and the aim of this is really to try and have consistent standards, consistent practice and level of quality right across the three boroughs, the main three boroughs that we serve for mental health services, and we are seeing benefits already. So, for instance, reductions in the use of beds in our older people’s acute adult services over the last few months. This next slide just gives a little more detail about what those changes mean in terms of things like staff numbers. So staff have increased by 50% in the last 12 months, a two thirds increase in the number of sites, double the number of clinical professionals that work with us in Oxleas, mainly an increase in allied health professionals, and a huge increase in the number of patient contacts across the year. It is a big change, but there’s some real commonalities to all these services and whether it’s in our community, our mental health, or learning disability services. There’s some core values and core principles that we focus on which are:

  • All services are aiming to provide care close to home as much as possible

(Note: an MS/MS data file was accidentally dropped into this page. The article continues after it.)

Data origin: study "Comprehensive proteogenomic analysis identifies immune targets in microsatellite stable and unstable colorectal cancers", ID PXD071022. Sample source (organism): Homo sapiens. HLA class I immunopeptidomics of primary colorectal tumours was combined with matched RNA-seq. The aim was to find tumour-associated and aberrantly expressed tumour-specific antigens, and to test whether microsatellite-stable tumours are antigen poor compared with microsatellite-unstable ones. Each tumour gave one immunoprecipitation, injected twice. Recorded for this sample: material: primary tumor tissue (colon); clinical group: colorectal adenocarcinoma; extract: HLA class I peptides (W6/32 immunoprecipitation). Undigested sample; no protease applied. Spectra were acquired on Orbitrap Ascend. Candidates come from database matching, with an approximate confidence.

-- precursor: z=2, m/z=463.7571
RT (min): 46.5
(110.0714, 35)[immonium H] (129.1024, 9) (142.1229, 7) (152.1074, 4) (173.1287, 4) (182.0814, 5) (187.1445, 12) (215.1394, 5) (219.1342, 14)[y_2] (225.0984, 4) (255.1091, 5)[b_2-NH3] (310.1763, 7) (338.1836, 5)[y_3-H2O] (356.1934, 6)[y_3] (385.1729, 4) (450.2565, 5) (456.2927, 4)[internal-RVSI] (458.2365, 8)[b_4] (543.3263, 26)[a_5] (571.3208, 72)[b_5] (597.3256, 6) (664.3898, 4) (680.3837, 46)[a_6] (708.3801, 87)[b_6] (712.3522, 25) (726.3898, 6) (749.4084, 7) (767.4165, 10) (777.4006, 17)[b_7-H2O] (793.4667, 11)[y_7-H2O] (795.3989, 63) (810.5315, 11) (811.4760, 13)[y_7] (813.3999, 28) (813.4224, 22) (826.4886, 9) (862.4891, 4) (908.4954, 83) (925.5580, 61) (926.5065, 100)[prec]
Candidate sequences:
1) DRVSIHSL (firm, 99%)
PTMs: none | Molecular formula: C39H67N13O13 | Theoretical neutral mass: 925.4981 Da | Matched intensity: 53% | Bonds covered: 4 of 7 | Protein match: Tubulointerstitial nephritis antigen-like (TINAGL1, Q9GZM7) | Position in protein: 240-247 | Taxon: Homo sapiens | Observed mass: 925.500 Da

• All aiming to promote independence and wellbeing
  • All doing all we can to avoid preventable crises and relapses

So common themes in the aims and the way that people work. 

And we do think that now we’re a combined and hopefully soon fully integrated community, mental health and learning disability provider, we’re in a better position to improve quality of care – more opportunities. We have a three year transformation strategy, which is in its very early days, but some of these things I have listed have already started to happen, so sharing clinical experience across services - one example is we’ve now established a trust wide falls group, with experts in falls from all our different directorates, working on reducing and preventing the number of falls. In terms of looking to integrate or bring together physical and mental health much more, we’re talking to commissioners about ways in which we can bring together physical and mental health expertise to provide more shared care to elderly people – who may have frail conditions and cognitive concerns.

In terms of sharing innovations and learning, areas such as telehealth and videoconferencing, we’re working together and using our resources more efficiently. One of the things we’re planning to happen in the next few months is the transfer of more properties to Oxleas ownership, that have been used for providing community health services, and this gives us a much larger estate and opportunity to use that more effectively for service users, but also more efficiently.